The Stamford Police Department's "most senior mechanic," was allegedly discovered to have filed an invoice for work to his personal vehicle with the department, disguised as an invoice for department fleet work, Stamford Police Chief Jon Fontneau said.
According to Fontneau, Sgt. Mike Scatamacchia, Supervisor of the Police Fleet Management Division, discovered an inconsistency with an unlabeled invoice during a regular inventory and kicked off an Internal Affairs investigation. The chief said inventories are conducted on an "almost daily basis."
Fontneau said Scatamaccia brought the $473.99 invoice to the attention of 13-year civilian department mechanic John Pikikero, 49, of Arrowhead Rd. in Trumbull. The invoice was for parts to a 1999 Chevy K2500, a vehicle Scatamaccia knew did not exist in the fleet.
Pikikero, who drives a 1999 Chevy K2500, allegedly said the invoice was likely a mistake and meant to signify parts had been purchased for Unit 398, which is a 2000 GMC pickup truck, Fontneau said.
Scatamaccia also has a mechanic's background and knew the parts ordered could not have fit a 2000 GMC pickup, Fontneau said, but knew Pikikero drove the vehicle listed on the invoice.
On Saturday, Jan. 19th, 2013, Scatamaccia pulled Unit 398 into the garage and lifted the vehicle so he could view underneath it. According to Fontneau, the parts on the vehicle similar to those on the invoice were discovered to be dirty and rusted. Scatamaccia informed the chief it was his opinion these could not be the parts listed on the invoice, as these were not new.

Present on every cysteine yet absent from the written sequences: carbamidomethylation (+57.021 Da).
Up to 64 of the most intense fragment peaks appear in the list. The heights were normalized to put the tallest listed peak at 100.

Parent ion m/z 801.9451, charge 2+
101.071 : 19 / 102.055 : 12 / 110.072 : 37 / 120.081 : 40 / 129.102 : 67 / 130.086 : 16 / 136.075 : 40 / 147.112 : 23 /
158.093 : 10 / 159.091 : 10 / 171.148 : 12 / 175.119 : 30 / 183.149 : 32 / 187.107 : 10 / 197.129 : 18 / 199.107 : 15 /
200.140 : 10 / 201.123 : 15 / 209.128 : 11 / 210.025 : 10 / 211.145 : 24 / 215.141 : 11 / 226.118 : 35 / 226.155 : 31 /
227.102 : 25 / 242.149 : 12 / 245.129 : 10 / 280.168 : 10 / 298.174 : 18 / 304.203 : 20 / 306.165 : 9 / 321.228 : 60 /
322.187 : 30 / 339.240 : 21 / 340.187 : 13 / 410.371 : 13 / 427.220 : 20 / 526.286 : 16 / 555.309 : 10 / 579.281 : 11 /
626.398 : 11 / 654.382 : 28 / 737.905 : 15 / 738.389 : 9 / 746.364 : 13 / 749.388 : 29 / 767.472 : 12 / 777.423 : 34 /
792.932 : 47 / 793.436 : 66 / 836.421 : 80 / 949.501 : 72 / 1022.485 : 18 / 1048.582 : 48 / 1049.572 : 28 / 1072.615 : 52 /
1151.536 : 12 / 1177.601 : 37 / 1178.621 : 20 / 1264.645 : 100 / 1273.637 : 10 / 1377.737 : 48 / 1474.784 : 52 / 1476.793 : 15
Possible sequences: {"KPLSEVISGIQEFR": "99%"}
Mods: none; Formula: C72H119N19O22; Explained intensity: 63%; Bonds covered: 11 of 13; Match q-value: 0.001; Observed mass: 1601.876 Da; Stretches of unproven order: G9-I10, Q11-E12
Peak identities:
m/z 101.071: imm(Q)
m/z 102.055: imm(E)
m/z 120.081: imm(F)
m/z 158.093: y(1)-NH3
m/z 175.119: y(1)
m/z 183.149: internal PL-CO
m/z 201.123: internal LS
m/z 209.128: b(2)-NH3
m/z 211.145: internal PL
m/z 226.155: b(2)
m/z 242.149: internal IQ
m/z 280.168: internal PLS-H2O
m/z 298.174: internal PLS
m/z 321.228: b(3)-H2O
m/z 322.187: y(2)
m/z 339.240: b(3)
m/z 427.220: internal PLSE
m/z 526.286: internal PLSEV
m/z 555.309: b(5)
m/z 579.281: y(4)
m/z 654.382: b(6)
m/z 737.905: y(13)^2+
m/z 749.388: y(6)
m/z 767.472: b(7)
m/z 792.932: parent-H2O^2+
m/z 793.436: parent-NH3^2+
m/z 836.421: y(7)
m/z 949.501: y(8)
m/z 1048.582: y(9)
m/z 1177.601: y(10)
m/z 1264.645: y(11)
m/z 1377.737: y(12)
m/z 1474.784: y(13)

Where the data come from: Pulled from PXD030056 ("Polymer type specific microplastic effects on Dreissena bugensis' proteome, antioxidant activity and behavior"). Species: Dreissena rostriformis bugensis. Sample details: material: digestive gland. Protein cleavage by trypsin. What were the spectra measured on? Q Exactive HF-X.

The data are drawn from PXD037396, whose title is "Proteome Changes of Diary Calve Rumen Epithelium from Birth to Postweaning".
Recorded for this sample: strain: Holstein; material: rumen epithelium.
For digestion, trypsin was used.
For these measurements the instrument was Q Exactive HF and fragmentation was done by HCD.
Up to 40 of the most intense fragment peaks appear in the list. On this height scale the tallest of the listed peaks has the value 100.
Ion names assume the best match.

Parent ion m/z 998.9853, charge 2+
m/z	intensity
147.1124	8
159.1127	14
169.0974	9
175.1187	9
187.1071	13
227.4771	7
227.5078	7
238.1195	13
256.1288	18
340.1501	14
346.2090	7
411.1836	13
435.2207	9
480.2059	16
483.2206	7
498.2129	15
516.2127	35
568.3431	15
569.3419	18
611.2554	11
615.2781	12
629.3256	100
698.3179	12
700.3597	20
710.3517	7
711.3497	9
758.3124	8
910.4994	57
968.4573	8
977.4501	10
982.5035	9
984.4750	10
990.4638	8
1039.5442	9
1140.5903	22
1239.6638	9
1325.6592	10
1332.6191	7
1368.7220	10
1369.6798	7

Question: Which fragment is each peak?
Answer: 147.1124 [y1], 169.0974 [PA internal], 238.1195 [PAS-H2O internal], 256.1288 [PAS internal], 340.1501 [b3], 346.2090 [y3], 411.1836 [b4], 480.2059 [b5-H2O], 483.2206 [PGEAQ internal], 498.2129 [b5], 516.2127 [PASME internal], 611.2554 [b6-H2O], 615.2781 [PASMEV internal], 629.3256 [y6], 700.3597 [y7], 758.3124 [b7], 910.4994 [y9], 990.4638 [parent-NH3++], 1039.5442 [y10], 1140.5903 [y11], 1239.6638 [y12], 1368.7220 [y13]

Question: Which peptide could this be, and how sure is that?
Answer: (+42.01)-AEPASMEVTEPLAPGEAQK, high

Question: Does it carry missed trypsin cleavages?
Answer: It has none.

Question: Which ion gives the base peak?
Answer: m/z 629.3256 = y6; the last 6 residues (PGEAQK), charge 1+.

When Scatamaccia went to retrieve the flawed invoice, he allegedly discovered the invoice had been altered and was now labeled parts.
Pikikero was suspended with pay on Tuesday, Jan. 22, as per direction from the department's human resources, according to Fontneau. An arrest warrant was issued on Friday and it was arranged to have Pikikero turn himself into police on the morning of Saturday, Jan. 26.
Pikikero allegedly gave a statement to police that he bought the parts with department money for his own vehicle. A thorough review of all previous work was conducted, Fontneau said, and it is currently department belief this was a one-time indiscretion.
Pikikero was charged with second-degree larceny and second-degree forgery. Because the alleged thefts were of municipality money, the charge is automatically second-degree, according to Fontneau.
"This was brought to fruition because was police ourselves," Fontneau said. "Police took immediate action and, as a result, an arrest warrant was issued."